A novel bedside cardiopulmonary physical diagnosis curriculum for internal medicine postgraduate training

Brian Thomas Garibaldi*, Timothy Niessen, Allan Charles Gelber, Bennett Clark, Yizhen Lee, Jose Alejandro Madrazo, Reza Sedighi Manesh, Ariella Apfel, Brandyn D. Lau, Gigi Liu, Jenna Van Liere Canzoniero, C. John Sperati, Hsin Chieh Yeh, Daniel J. Brotman, Thomas A. Traill, Danelle Cayea, Samuel C. Durso, Rosalyn W. Stewart, Mary C. Corretti, Edward K. KasperSanjay V. Desai

*Corresponding author for this work

Research output: Contribution to journalArticlepeer-review

13 Scopus citations


Background: Physicians spend less time at the bedside in the modern hospital setting which has contributed to a decline in physical diagnosis, and in particular, cardiopulmonary examination skills. This trend may be a source of diagnostic error and threatens to Erode the patient-physician relationship. We created a new bedside cardiopulmonary physical diagnosis curriculum and assessed its effects on post-graduate year-1 (PGY-1; interns) attitudes, confidence and skill. Methods: One hundred five internal medicine interns in a large U.S. internal medicine residency program participated in the Advancing Bedside Cardiopulmonary Examination Skills (ACE) curriculum while rotating on a general medicine inpatient service between 2015 and 2017. Teaching sessions included exam demonstrations using healthy volunteers and real patients, imaging didactics, computer learning/high-fidelity simulation, and bedside teaching with experienced clinicians. Primary outcomes were attitudes, confidence and skill in the cardiopulmonary physical exam as determined by a self-assessment survey, and a validated online cardiovascular examination (CE). Results: Interns who participated in ACE (ACE interns) by mid-year more strongly agreed they had received adequate training in the cardiopulmonary exam compared with non-ACE interns. ACE interns were more confident than non-ACE interns in performing a cardiac exam, assessing the jugular venous pressure, distinguishing 'a' from 'v' waves, and classifying systolic murmurs as crescendo-decrescendo or holosystolic. Only ACE interns had a significant improvement in score on the mid-year CE. Conclusions: A comprehensive bedside cardiopulmonary physical diagnosis curriculum improved trainee attitudes, confidence and skill in the cardiopulmonary examination. These results provide an opportunity to re-examine the way physical examination is taught and assessed in residency training programs.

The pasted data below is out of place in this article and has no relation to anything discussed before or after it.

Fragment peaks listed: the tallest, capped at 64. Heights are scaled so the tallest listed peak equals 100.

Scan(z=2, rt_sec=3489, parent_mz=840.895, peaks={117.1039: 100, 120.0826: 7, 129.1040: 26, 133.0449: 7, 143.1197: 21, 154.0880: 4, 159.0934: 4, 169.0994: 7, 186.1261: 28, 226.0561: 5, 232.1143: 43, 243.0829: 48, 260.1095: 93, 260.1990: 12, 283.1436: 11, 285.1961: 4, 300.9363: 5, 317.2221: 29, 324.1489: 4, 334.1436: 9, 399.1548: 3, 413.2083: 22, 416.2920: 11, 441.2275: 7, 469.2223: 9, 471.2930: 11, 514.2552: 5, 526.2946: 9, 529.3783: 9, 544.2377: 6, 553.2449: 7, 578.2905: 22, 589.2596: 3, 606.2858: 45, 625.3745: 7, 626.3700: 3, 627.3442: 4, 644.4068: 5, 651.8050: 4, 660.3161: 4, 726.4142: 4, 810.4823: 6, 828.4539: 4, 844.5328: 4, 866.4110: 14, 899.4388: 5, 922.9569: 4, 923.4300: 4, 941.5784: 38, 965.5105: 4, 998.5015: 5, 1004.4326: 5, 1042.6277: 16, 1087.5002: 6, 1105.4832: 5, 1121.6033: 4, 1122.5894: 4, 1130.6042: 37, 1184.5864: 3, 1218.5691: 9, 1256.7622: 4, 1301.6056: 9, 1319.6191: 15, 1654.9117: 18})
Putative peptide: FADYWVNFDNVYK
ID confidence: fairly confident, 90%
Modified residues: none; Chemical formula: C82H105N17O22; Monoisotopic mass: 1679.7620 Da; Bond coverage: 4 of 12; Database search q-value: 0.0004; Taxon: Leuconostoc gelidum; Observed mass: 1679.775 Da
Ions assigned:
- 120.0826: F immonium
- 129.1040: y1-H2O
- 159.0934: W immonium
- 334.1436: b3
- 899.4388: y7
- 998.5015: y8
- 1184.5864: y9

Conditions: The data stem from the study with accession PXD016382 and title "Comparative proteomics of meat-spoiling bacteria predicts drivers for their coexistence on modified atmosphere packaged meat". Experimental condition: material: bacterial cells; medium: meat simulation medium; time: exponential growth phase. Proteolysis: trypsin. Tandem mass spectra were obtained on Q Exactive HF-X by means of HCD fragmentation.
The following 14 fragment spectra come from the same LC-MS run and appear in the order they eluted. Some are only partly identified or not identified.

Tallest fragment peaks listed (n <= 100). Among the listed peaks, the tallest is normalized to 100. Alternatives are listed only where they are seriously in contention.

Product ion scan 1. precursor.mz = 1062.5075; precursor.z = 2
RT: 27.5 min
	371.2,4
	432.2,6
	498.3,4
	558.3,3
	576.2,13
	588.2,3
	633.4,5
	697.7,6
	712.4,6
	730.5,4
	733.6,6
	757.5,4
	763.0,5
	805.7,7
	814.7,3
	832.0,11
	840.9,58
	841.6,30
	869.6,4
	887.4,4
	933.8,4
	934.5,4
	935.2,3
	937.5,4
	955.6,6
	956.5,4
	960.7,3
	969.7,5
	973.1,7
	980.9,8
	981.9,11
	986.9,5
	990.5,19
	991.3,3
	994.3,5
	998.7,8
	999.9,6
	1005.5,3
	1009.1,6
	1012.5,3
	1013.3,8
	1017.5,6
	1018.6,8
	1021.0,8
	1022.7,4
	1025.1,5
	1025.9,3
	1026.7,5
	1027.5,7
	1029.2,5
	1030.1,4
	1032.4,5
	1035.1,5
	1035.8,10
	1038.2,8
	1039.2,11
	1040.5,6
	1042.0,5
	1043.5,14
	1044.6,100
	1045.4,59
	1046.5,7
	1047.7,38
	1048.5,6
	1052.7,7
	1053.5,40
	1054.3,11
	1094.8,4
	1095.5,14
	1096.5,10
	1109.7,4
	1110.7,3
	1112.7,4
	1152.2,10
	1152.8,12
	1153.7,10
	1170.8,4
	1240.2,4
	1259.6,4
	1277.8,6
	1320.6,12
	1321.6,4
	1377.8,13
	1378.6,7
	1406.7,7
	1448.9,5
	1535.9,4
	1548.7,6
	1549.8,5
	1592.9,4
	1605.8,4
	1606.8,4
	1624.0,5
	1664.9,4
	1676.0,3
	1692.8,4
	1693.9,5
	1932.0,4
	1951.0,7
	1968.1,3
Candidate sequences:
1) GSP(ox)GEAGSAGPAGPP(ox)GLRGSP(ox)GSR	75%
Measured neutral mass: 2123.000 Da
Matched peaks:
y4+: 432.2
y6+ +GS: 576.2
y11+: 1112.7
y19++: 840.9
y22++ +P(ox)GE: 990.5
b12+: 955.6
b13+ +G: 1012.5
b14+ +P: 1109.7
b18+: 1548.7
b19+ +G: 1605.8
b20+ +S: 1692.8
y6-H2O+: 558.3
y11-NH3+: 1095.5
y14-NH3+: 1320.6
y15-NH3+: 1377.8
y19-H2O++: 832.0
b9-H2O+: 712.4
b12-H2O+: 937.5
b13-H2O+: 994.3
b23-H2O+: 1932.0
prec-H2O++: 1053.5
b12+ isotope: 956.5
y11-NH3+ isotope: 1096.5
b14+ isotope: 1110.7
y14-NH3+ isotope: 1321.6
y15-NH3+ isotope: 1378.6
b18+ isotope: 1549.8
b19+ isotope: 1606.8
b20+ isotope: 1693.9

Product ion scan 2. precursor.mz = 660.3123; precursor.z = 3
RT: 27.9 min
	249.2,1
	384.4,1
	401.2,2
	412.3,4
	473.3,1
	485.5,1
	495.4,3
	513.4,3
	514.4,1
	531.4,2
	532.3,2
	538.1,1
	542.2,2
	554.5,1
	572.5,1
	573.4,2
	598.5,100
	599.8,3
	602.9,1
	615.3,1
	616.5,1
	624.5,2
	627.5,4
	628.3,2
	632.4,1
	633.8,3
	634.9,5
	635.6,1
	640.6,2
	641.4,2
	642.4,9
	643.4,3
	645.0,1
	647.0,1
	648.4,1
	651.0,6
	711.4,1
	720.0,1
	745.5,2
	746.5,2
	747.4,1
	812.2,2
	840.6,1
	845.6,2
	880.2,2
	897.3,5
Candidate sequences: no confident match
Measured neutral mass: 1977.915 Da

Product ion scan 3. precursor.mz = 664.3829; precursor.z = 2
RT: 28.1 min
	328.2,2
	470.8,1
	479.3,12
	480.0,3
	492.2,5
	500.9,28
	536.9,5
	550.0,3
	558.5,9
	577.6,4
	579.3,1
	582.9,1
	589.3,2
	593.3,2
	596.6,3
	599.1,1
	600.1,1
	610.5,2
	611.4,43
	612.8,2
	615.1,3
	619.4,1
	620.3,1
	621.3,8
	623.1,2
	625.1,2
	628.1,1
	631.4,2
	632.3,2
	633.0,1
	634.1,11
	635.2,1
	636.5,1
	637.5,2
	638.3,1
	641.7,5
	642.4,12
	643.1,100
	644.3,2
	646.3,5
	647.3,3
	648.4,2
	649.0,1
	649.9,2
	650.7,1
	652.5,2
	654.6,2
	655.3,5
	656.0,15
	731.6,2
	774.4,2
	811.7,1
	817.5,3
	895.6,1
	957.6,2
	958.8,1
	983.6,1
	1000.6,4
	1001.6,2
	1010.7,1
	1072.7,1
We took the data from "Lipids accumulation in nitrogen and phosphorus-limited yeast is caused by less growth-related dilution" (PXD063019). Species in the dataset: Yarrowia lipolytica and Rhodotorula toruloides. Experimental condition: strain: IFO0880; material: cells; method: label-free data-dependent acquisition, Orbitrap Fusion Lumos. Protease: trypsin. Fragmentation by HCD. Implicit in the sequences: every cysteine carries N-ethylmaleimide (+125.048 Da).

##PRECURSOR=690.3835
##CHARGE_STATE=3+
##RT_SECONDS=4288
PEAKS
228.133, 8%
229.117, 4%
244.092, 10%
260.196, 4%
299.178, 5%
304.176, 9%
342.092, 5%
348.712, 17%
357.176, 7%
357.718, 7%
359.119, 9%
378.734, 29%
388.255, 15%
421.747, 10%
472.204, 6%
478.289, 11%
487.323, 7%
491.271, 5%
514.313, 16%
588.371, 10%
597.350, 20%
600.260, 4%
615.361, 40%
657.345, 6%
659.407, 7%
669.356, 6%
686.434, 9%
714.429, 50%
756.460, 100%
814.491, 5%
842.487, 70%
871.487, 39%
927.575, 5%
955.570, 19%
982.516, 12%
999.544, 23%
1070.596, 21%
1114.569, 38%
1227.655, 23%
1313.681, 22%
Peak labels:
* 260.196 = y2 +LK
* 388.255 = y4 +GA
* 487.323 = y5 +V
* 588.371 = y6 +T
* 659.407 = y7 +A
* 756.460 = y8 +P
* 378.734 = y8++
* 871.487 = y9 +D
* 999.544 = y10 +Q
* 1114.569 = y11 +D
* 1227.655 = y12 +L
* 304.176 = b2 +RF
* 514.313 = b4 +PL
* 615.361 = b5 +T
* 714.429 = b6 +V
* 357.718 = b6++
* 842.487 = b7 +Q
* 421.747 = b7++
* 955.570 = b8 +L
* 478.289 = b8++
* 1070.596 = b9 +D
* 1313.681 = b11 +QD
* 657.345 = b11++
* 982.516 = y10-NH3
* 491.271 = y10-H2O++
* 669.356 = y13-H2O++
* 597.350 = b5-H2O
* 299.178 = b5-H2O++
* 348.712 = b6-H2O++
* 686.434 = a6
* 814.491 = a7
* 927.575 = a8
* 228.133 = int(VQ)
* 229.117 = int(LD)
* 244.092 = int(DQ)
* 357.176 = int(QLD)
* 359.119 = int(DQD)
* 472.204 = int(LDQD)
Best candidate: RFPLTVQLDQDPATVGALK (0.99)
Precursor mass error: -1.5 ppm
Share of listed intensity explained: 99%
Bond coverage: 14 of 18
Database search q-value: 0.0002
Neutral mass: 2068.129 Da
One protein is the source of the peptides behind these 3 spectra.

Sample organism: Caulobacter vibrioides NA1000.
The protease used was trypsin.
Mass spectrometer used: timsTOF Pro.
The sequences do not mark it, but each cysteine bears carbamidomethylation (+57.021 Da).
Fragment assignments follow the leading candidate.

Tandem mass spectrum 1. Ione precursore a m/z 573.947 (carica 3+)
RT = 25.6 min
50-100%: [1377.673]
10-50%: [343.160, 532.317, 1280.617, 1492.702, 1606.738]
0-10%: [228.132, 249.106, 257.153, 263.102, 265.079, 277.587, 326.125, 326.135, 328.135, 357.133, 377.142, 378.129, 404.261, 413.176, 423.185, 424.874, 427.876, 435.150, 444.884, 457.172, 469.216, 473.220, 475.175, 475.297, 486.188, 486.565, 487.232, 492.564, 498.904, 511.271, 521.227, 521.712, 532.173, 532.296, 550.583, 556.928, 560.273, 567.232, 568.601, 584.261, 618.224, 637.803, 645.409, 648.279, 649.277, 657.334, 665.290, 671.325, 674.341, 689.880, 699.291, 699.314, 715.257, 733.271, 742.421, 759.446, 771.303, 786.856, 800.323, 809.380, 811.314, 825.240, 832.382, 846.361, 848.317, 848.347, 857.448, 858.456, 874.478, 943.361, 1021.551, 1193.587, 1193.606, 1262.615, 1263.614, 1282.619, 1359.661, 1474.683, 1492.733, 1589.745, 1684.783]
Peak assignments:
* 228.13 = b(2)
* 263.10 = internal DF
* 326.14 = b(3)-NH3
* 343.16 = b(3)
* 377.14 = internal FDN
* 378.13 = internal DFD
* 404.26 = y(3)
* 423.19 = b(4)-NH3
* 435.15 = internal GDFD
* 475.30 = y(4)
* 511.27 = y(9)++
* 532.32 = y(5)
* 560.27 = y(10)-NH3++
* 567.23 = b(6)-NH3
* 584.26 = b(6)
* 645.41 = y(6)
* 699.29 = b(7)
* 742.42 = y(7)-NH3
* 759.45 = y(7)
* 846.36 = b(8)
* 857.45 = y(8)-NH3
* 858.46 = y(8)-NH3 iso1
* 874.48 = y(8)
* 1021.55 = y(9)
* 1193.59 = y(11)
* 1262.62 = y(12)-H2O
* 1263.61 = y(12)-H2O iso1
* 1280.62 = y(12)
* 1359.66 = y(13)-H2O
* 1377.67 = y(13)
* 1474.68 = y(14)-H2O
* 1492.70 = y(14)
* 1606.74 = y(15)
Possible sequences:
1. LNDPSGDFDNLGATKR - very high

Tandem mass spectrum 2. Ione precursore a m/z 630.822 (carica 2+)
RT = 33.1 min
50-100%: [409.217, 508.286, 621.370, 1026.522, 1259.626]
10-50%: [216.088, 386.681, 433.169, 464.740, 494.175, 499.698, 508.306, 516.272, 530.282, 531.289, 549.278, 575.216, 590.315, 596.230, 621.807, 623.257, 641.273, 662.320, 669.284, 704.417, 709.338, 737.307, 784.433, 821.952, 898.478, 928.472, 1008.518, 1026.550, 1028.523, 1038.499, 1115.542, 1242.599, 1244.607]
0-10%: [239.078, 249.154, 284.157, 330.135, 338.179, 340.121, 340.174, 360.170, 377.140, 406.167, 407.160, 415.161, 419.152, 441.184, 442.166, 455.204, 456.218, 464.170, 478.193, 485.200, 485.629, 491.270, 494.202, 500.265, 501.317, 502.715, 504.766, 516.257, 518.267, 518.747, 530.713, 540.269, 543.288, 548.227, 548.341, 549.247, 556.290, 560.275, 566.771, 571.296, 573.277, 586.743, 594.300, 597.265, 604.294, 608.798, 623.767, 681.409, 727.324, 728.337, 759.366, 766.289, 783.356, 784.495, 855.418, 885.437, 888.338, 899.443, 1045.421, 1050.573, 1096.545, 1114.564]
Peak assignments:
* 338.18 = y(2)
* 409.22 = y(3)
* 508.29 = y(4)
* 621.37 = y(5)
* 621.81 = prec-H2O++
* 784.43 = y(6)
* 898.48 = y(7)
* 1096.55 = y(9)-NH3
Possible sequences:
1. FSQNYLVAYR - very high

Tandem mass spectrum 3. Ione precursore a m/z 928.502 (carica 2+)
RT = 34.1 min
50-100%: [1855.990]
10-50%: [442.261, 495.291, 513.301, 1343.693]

Original languageEnglish (US)
Article number182
JournalBMC medical education
Issue number1
StatePublished - Oct 6 2017
Externally publishedYes


  • Bedside medicine
  • Cardiopulmonary exam
  • Medical education
  • Physical examination skills

ASJC Scopus subject areas

  • Education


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